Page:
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Immigrants give the US economy its vitality, according to economists Wendy Edelberg and David Dollar in this informative episode of the podcast Dollar & Sense. They show that immigrants are the main contributors to population growth and increased labor force participation in the United States, but it’s clear that some state and local communities disproportionately bear the costs of supporting some migrant groups. Edelberg and Dollar offer simple solutions to ease these local governments’ burdens.
- The economic dynamics of immigration in the United States are complex.
- Immigrants contribute significantly to America’s economy.
- Certain immigrant groups pose fiscal burdens on state and local governments.
The economic dynamics of immigration in the United States are complex.
Immigrants have historically made up about 15% of America’s population.COVID-19 affected the numbers meaningfully, causing visa issuance to plummet significantly between 2019 and 2020. The lag in reporting immigration statistics and census-driven population revisions muddy meaningful comparisons between pre- and post-pandemic immigrant numbers.
“So, my best guess…is that we’re still, insofar as immigration matters for the labor force, as much as 500,000 short of where you would have expected to be in the absence of the pandemic.”
Immigrants’ education levels prove an important determinant of their standing in the US labor market. They are disproportionately represented in the cohorts educated at levels both greater and less than the average US citizen, with few falling into a middle ground. In a perfect world, the skill sets of the immigrant population would complement rather than substitute for those of native-born residents. But the reality is different. The arrival of less-educated immigrants negatively affects the compensation of US citizens who lack a secondary education, as the former substitute for the latter in the job market. The downward pressure on the wages of less-educated immigrants already in the United States intensifies when new immigrants arrive.
Immigrants contribute significantly to America’s economy.
Immigrants add substantially to US population growth and will continue to do so for the foreseeable future. This growth – along with labor force participation rates higher than those of US citizens – exerts a powerful effect on America’s economy. Immigrants fuel increases in productivity; many receive patents more quickly than native-born Americans and arrive with crucial training and complementary abilities.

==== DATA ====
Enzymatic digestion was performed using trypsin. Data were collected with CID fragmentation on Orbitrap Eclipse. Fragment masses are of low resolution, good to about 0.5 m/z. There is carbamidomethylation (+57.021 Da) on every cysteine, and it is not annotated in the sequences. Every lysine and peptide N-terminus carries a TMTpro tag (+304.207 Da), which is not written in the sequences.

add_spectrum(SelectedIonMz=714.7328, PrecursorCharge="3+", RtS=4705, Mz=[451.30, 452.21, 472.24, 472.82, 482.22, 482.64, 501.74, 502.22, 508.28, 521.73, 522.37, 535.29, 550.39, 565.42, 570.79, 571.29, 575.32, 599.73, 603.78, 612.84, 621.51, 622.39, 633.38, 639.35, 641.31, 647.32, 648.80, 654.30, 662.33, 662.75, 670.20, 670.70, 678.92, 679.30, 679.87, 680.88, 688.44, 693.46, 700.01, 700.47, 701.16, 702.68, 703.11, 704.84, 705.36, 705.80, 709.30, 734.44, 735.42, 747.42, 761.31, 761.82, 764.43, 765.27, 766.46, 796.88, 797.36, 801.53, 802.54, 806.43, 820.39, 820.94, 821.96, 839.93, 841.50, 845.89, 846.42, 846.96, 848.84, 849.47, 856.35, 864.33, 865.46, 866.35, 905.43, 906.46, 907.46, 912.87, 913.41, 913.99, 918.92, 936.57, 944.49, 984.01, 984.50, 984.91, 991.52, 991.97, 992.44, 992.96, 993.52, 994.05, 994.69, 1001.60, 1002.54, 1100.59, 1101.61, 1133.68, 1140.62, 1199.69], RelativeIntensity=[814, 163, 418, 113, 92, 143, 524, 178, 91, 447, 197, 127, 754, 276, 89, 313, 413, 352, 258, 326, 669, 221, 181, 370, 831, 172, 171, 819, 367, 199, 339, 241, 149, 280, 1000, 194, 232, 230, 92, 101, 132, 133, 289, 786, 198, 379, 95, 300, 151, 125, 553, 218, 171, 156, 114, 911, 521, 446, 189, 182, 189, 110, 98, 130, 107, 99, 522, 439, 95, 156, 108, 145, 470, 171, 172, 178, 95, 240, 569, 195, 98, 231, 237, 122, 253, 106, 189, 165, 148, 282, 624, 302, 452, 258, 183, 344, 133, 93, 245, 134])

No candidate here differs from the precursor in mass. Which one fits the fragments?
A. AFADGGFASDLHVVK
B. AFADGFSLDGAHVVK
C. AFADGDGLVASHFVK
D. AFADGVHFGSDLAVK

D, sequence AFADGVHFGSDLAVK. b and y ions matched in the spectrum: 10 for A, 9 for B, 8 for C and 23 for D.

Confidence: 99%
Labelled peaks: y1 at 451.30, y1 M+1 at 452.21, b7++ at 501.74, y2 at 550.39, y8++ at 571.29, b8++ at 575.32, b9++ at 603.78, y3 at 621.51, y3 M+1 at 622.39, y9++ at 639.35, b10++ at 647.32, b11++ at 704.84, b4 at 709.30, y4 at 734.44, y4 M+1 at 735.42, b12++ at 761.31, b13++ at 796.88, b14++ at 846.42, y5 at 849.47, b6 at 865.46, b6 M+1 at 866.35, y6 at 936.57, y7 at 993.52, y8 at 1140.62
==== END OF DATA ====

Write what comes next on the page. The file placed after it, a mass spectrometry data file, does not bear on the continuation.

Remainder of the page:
“We are a country of immigrants. And absolutely, this is one of our superpowers.”
Immigrants are a driving force behind America’s economic strength. Contrast, for example, the effect of immigrants on the US economy with the dearth of immigration into China and Japan. The economic outlook for these two countries over the long term – if their restrictive policies continue – is negative.
Certain immigrant groups pose a fiscal burden on state and local governments.
Local governments bear most of the financial costs of immigration. At the federal level, immigrants pay more taxes than natural-born citizens but lack eligibility for many federal benefits. By contrast, immigrants are an expense for state and local governments, because immigrants generate less sales tax income than US citizens do. Yet immigrants enjoy greater local benefit eligibility, particularly for their children. Over the longer term, the value of immigration at both the federal and state/local levels is positive, though less for the latter because of the lower tax base. State and local governments extract a net positive benefit from immigrants with secondary educations, but those lacking education impose a greater fiscal burden.
“The fiscal benefit that really should be transferred from the federal government to state and local governments should be about $2,500 per what we’ve called…impact index immigrants…those who have recently arrived without a college degree.”
For those communities whose less-educated immigrant population is significantly large, the federal government should allocate them money, principally for education and health care. Such a redistribution could occur through Impact Aid, under which the federal government reapportions funds to communities where Washington, DC, has placed federal entities – such as a military facility – that result in a lower tax base.
About the Podcast
Director of the Hamilton Project Wendy Edelberg is a senior fellow in economic studies at the Brookings Institution, where David Dollar hosts the podcast Dollar & Sense.